In a recent systematic review and meta-analysis of randomized controlled trials in patients with type 2 diabetes, chromium supplementation (50-1,000 μg/day for 4 to 25 weeks) reduced concentrations of fasting plasma glucose (23 trials) and insulin (14 trials), and improved HbA1c values (18 trials) (49). These effects were not dose dependent (49). Yet, other meta-analyses in patients with type 2 diabetes did not find significant benefits of chromium supplementation on fasting glucose and insulin (50) or HbA1C (51). Moreover, a systematic review on 20 randomized controlled trials found that only a handful of chromium supplementation studies resulted in glycemic changes that are considered clinically meaningful, i.e., consistent with treatment goals of a 7.2-mmol/dL decrease in fasting glucose, a decrease of 0.5% in HbA1c, or reaching ≤7% HbA1c (52).   

Gestational diabetes

Few studies have examined the effects of chromium supplementation on gestational diabetes mellitus, a condition that is estimated to affect 5.8% to 9.2% of pregnant women in the US (53). The occurrence of gestational diabetes during pregnancy is associated with insufficient insulin secretion and glucose intolerance of variable severity (54). Peripheral insulin resistance usually increases in the second or third trimester of pregnancy. Because elevated maternal blood glucose concentrations can have adverse effects on the developing fetus, women with gestational diabetes are at increased risk of pregnancy complications (55). After delivery, impaired glucose tolerance generally reverts to normal glucose tolerance. However, nearly one-third of women who have had gestational diabetes develop postpartum glucose intolerance (prediabetes or type 2 diabetes) (56, 57). The question also arises as to whether low chromium levels might be an effect rather than a contributing factor in gestational diabetes.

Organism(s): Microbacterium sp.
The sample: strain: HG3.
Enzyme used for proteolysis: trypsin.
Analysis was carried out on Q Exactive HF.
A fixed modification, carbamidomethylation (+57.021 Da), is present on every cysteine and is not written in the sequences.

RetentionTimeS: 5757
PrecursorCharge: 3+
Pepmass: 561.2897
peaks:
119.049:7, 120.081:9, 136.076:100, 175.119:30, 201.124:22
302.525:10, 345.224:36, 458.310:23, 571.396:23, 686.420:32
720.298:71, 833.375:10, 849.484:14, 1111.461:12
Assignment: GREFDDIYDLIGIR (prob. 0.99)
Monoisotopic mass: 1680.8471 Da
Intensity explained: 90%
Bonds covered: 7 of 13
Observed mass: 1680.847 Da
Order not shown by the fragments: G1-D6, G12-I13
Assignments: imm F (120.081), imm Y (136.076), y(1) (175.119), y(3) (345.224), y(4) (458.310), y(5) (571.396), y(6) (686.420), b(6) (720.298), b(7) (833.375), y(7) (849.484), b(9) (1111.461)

An observational study in pregnant women did not find serum chromium levels to be associated with measures of glucose tolerance or insulin resistance in late pregnancy (58). However, it is not known whether measures of serum chromium levels truly reflect tissue chromium levels and chromium status during pregnancy. A more recent prospective study following 425 pregnant women also failed to find a correlation between serum chromium concentrations and incidence of gestational diabetes (59). A cross-sectional study of 90 pregnant women in southern India found that those with gestational diabetes had significantly lower serum chromium concentrations compared to gestational diabetes-free women. Given the above mixed results, it should be noted that different methods were used to measure circulating chromium concentrations in each study. Also, it is possible that nutritional chromium status may vary among ethnically distinct populations so that studies including pregnant women from different ethnic backgrounds and/or geographical areas would give different results.